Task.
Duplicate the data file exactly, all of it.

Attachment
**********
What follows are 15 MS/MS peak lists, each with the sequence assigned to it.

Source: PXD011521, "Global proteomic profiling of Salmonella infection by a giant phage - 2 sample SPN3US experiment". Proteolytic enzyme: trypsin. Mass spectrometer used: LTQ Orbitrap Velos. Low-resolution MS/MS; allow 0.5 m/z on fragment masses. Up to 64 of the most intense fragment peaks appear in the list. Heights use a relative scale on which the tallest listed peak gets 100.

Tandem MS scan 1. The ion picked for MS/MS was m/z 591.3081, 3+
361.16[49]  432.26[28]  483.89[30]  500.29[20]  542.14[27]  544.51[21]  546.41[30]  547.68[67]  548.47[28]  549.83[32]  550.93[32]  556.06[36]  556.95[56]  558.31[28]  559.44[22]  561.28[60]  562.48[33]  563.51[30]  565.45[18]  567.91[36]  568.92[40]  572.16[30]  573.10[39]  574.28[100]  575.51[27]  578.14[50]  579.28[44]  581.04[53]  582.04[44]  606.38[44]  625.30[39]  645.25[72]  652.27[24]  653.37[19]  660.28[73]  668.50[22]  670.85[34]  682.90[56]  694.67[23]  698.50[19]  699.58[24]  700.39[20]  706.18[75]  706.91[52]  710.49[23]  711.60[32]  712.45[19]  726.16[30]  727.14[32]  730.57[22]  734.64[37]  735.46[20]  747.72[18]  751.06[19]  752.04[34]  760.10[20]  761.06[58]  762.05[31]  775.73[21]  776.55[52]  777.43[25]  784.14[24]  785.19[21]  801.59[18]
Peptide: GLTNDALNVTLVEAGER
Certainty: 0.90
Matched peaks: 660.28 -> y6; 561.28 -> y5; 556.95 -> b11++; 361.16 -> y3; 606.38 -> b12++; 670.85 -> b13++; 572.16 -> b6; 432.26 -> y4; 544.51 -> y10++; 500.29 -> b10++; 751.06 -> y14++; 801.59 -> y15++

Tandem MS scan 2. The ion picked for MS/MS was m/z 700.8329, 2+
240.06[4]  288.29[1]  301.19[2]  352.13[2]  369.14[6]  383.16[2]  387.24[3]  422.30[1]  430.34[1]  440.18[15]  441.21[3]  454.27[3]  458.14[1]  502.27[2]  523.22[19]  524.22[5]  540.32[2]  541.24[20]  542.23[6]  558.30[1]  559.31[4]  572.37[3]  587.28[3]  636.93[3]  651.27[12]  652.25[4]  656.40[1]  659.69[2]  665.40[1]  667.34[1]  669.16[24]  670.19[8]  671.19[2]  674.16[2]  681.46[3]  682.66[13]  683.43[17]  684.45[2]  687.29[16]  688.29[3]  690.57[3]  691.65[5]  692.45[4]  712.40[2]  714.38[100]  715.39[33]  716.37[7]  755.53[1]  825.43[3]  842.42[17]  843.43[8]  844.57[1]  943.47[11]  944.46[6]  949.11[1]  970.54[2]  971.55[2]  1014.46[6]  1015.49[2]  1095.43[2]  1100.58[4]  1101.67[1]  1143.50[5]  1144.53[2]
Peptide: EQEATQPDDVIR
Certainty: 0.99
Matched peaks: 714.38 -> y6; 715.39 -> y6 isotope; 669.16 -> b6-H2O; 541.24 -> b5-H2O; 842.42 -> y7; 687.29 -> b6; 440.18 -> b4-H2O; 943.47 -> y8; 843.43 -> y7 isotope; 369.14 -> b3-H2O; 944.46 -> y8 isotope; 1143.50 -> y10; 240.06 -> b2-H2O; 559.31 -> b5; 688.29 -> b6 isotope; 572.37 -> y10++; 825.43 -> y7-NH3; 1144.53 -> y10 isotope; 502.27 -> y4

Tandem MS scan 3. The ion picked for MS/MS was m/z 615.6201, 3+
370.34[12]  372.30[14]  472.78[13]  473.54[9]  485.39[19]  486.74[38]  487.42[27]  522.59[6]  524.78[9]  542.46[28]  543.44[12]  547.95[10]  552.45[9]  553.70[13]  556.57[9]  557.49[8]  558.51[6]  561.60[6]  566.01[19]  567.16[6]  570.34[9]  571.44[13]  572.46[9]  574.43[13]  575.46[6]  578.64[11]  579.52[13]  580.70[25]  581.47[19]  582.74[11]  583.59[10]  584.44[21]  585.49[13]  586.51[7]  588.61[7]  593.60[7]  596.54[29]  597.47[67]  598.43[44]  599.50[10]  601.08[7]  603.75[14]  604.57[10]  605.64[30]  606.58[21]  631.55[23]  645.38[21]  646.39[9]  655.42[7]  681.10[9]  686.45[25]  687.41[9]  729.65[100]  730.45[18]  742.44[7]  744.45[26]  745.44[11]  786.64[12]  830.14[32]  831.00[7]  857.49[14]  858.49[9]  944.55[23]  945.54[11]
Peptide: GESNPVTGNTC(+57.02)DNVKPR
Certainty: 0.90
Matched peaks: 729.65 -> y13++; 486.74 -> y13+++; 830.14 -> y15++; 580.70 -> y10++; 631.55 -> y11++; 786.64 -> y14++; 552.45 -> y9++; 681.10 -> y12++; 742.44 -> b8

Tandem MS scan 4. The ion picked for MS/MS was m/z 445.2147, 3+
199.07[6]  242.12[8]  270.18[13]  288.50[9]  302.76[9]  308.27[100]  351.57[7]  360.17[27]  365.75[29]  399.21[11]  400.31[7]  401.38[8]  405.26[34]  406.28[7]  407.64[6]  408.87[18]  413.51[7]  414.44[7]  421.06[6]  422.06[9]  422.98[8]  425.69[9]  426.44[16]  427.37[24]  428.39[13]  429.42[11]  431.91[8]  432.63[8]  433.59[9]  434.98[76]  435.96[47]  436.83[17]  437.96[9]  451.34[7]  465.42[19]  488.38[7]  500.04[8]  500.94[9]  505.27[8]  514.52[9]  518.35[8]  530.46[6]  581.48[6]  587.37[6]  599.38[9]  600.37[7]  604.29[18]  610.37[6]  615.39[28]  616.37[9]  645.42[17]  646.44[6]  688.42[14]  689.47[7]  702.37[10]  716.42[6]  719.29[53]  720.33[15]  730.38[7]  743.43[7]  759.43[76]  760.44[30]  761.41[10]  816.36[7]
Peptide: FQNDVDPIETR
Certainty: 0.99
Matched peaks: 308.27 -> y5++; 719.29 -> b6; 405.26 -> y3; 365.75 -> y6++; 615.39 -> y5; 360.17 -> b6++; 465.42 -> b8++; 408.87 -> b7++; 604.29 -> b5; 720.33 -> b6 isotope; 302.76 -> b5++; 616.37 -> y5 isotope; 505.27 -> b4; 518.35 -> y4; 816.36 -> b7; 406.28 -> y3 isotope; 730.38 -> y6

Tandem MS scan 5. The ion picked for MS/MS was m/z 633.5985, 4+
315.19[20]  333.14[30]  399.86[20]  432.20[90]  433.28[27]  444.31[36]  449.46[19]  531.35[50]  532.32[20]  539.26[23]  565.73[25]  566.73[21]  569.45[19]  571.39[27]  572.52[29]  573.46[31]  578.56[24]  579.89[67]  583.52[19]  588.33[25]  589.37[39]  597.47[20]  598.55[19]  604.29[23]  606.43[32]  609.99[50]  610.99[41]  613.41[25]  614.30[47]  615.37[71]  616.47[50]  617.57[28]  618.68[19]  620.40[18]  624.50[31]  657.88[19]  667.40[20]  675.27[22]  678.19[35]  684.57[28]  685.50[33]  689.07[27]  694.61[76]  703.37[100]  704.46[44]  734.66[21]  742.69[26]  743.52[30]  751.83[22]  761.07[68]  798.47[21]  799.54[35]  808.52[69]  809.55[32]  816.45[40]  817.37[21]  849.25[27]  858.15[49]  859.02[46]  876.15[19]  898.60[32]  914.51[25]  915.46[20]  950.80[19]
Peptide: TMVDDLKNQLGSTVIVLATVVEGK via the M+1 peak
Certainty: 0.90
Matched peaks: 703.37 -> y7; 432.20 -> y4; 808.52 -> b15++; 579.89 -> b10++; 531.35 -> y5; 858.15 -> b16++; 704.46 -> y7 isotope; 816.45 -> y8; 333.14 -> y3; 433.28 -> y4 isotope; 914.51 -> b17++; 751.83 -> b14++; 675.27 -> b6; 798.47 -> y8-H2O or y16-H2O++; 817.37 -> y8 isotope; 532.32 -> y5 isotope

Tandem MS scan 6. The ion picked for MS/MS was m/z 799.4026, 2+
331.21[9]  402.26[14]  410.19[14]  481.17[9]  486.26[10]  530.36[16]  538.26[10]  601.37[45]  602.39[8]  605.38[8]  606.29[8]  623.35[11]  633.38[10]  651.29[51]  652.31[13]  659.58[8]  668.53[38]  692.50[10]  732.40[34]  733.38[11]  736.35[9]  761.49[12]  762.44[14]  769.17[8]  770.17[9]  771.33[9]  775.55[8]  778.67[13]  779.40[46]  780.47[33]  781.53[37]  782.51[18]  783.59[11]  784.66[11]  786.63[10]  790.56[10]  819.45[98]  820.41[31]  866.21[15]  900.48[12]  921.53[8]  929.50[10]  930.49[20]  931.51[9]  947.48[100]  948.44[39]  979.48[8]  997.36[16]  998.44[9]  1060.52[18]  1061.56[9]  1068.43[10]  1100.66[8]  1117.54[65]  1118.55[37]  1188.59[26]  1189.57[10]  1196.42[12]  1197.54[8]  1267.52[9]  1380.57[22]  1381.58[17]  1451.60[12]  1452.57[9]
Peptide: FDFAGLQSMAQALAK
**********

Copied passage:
What follows are 15 MS/MS peak lists, each with the sequence assigned to it.

Source: PXD011521, "Global proteomic profiling of Salmonella infection by a giant phage - 2 sample SPN3US experiment". Proteolytic enzyme: trypsin. Mass spectrometer used: LTQ Orbitrap Velos. Low-resolution MS/MS; allow 0.5 m/z on fragment masses. Up to 64 of the most intense fragment peaks appear in the list. Heights use a relative scale on which the tallest listed peak gets 100.

Tandem MS scan 1. The ion picked for MS/MS was m/z 591.3081, 3+
361.16[49]  432.26[28]  483.89[30]  500.29[20]  542.14[27]  544.51[21]  546.41[30]  547.68[67]  548.47[28]  549.83[32]  550.93[32]  556.06[36]  556.95[56]  558.31[28]  559.44[22]  561.28[60]  562.48[33]  563.51[30]  565.45[18]  567.91[36]  568.92[40]  572.16[30]  573.10[39]  574.28[100]  575.51[27]  578.14[50]  579.28[44]  581.04[53]  582.04[44]  606.38[44]  625.30[39]  645.25[72]  652.27[24]  653.37[19]  660.28[73]  668.50[22]  670.85[34]  682.90[56]  694.67[23]  698.50[19]  699.58[24]  700.39[20]  706.18[75]  706.91[52]  710.49[23]  711.60[32]  712.45[19]  726.16[30]  727.14[32]  730.57[22]  734.64[37]  735.46[20]  747.72[18]  751.06[19]  752.04[34]  760.10[20]  761.06[58]  762.05[31]  775.73[21]  776.55[52]  777.43[25]  784.14[24]  785.19[21]  801.59[18]
Peptide: GLTNDALNVTLVEAGER
Certainty: 0.90
Matched peaks: 660.28 -> y6; 561.28 -> y5; 556.95 -> b11++; 361.16 -> y3; 606.38 -> b12++; 670.85 -> b13++; 572.16 -> b6; 432.26 -> y4; 544.51 -> y10++; 500.29 -> b10++; 751.06 -> y14++; 801.59 -> y15++

Tandem MS scan 2. The ion picked for MS/MS was m/z 700.8329, 2+
240.06[4]  288.29[1]  301.19[2]  352.13[2]  369.14[6]  383.16[2]  387.24[3]  422.30[1]  430.34[1]  440.18[15]  441.21[3]  454.27[3]  458.14[1]  502.27[2]  523.22[19]  524.22[5]  540.32[2]  541.24[20]  542.23[6]  558.30[1]  559.31[4]  572.37[3]  587.28[3]  636.93[3]  651.27[12]  652.25[4]  656.40[1]  659.69[2]  665.40[1]  667.34[1]  669.16[24]  670.19[8]  671.19[2]  674.16[2]  681.46[3]  682.66[13]  683.43[17]  684.45[2]  687.29[16]  688.29[3]  690.57[3]  691.65[5]  692.45[4]  712.40[2]  714.38[100]  715.39[33]  716.37[7]  755.53[1]  825.43[3]  842.42[17]  843.43[8]  844.57[1]  943.47[11]  944.46[6]  949.11[1]  970.54[2]  971.55[2]  1014.46[6]  1015.49[2]  1095.43[2]  1100.58[4]  1101.67[1]  1143.50[5]  1144.53[2]
Peptide: EQEATQPDDVIR
Certainty: 0.99
Matched peaks: 714.38 -> y6; 715.39 -> y6 isotope; 669.16 -> b6-H2O; 541.24 -> b5-H2O; 842.42 -> y7; 687.29 -> b6; 440.18 -> b4-H2O; 943.47 -> y8; 843.43 -> y7 isotope; 369.14 -> b3-H2O; 944.46 -> y8 isotope; 1143.50 -> y10; 240.06 -> b2-H2O; 559.31 -> b5; 688.29 -> b6 isotope; 572.37 -> y10++; 825.43 -> y7-NH3; 1144.53 -> y10 isotope; 502.27 -> y4

Tandem MS scan 3. The ion picked for MS/MS was m/z 615.6201, 3+
370.34[12]  372.30[14]  472.78[13]  473.54[9]  485.39[19]  486.74[38]  487.42[27]  522.59[6]  524.78[9]  542.46[28]  543.44[12]  547.95[10]  552.45[9]  553.70[13]  556.57[9]  557.49[8]  558.51[6]  561.60[6]  566.01[19]  567.16[6]  570.34[9]  571.44[13]  572.46[9]  574.43[13]  575.46[6]  578.64[11]  579.52[13]  580.70[25]  581.47[19]  582.74[11]  583.59[10]  584.44[21]  585.49[13]  586.51[7]  588.61[7]  593.60[7]  596.54[29]  597.47[67]  598.43[44]  599.50[10]  601.08[7]  603.75[14]  604.57[10]  605.64[30]  606.58[21]  631.55[23]  645.38[21]  646.39[9]  655.42[7]  681.10[9]  686.45[25]  687.41[9]  729.65[100]  730.45[18]  742.44[7]  744.45[26]  745.44[11]  786.64[12]  830.14[32]  831.00[7]  857.49[14]  858.49[9]  944.55[23]  945.54[11]
Peptide: GESNPVTGNTC(+57.02)DNVKPR
Certainty: 0.90
Matched peaks: 729.65 -> y13++; 486.74 -> y13+++; 830.14 -> y15++; 580.70 -> y10++; 631.55 -> y11++; 786.64 -> y14++; 552.45 -> y9++; 681.10 -> y12++; 742.44 -> b8

Tandem MS scan 4. The ion picked for MS/MS was m/z 445.2147, 3+
199.07[6]  242.12[8]  270.18[13]  288.50[9]  302.76[9]  308.27[100]  351.57[7]  360.17[27]  365.75[29]  399.21[11]  400.31[7]  401.38[8]  405.26[34]  406.28[7]  407.64[6]  408.87[18]  413.51[7]  414.44[7]  421.06[6]  422.06[9]  422.98[8]  425.69[9]  426.44[16]  427.37[24]  428.39[13]  429.42[11]  431.91[8]  432.63[8]  433.59[9]  434.98[76]  435.96[47]  436.83[17]  437.96[9]  451.34[7]  465.42[19]  488.38[7]  500.04[8]  500.94[9]  505.27[8]  514.52[9]  518.35[8]  530.46[6]  581.48[6]  587.37[6]  599.38[9]  600.37[7]  604.29[18]  610.37[6]  615.39[28]  616.37[9]  645.42[17]  646.44[6]  688.42[14]  689.47[7]  702.37[10]  716.42[6]  719.29[53]  720.33[15]  730.38[7]  743.43[7]  759.43[76]  760.44[30]  761.41[10]  816.36[7]
Peptide: FQNDVDPIETR
Certainty: 0.99
Matched peaks: 308.27 -> y5++; 719.29 -> b6; 405.26 -> y3; 365.75 -> y6++; 615.39 -> y5; 360.17 -> b6++; 465.42 -> b8++; 408.87 -> b7++; 604.29 -> b5; 720.33 -> b6 isotope; 302.76 -> b5++; 616.37 -> y5 isotope; 505.27 -> b4; 518.35 -> y4; 816.36 -> b7; 406.28 -> y3 isotope; 730.38 -> y6

Tandem MS scan 5. The ion picked for MS/MS was m/z 633.5985, 4+
315.19[20]  333.14[30]  399.86[20]  432.20[90]  433.28[27]  444.31[36]  449.46[19]  531.35[50]  532.32[20]  539.26[23]  565.73[25]  566.73[21]  569.45[19]  571.39[27]  572.52[29]  573.46[31]  578.56[24]  579.89[67]  583.52[19]  588.33[25]  589.37[39]  597.47[20]  598.55[19]  604.29[23]  606.43[32]  609.99[50]  610.99[41]  613.41[25]  614.30[47]  615.37[71]  616.47[50]  617.57[28]  618.68[19]  620.40[18]  624.50[31]  657.88[19]  667.40[20]  675.27[22]  678.19[35]  684.57[28]  685.50[33]  689.07[27]  694.61[76]  703.37[100]  704.46[44]  734.66[21]  742.69[26]  743.52[30]  751.83[22]  761.07[68]  798.47[21]  799.54[35]  808.52[69]  809.55[32]  816.45[40]  817.37[21]  849.25[27]  858.15[49]  859.02[46]  876.15[19]  898.60[32]  914.51[25]  915.46[20]  950.80[19]
Peptide: TMVDDLKNQLGSTVIVLATVVEGK via the M+1 peak
Certainty: 0.90
Matched peaks: 703.37 -> y7; 432.20 -> y4; 808.52 -> b15++; 579.89 -> b10++; 531.35 -> y5; 858.15 -> b16++; 704.46 -> y7 isotope; 816.45 -> y8; 333.14 -> y3; 433.28 -> y4 isotope; 914.51 -> b17++; 751.83 -> b14++; 675.27 -> b6; 798.47 -> y8-H2O or y16-H2O++; 817.37 -> y8 isotope; 532.32 -> y5 isotope

Tandem MS scan 6. The ion picked for MS/MS was m/z 799.4026, 2+
331.21[9]  402.26[14]  410.19[14]  481.17[9]  486.26[10]  530.36[16]  538.26[10]  601.37[45]  602.39[8]  605.38[8]  606.29[8]  623.35[11]  633.38[10]  651.29[51]  652.31[13]  659.58[8]  668.53[38]  692.50[10]  732.40[34]  733.38[11]  736.35[9]  761.49[12]  762.44[14]  769.17[8]  770.17[9]  771.33[9]  775.55[8]  778.67[13]  779.40[46]  780.47[33]  781.53[37]  782.51[18]  783.59[11]  784.66[11]  786.63[10]  790.56[10]  819.45[98]  820.41[31]  866.21[15]  900.48[12]  921.53[8]  929.50[10]  930.49[20]  931.51[9]  947.48[100]  948.44[39]  979.48[8]  997.36[16]  998.44[9]  1060.52[18]  1061.56[9]  1068.43[10]  1100.66[8]  1117.54[65]  1118.55[37]  1188.59[26]  1189.57[10]  1196.42[12]  1197.54[8]  1267.52[9]  1380.57[22]  1381.58[17]  1451.60[12]  1452.57[9]
Peptide: FDFAGLQSMAQALAK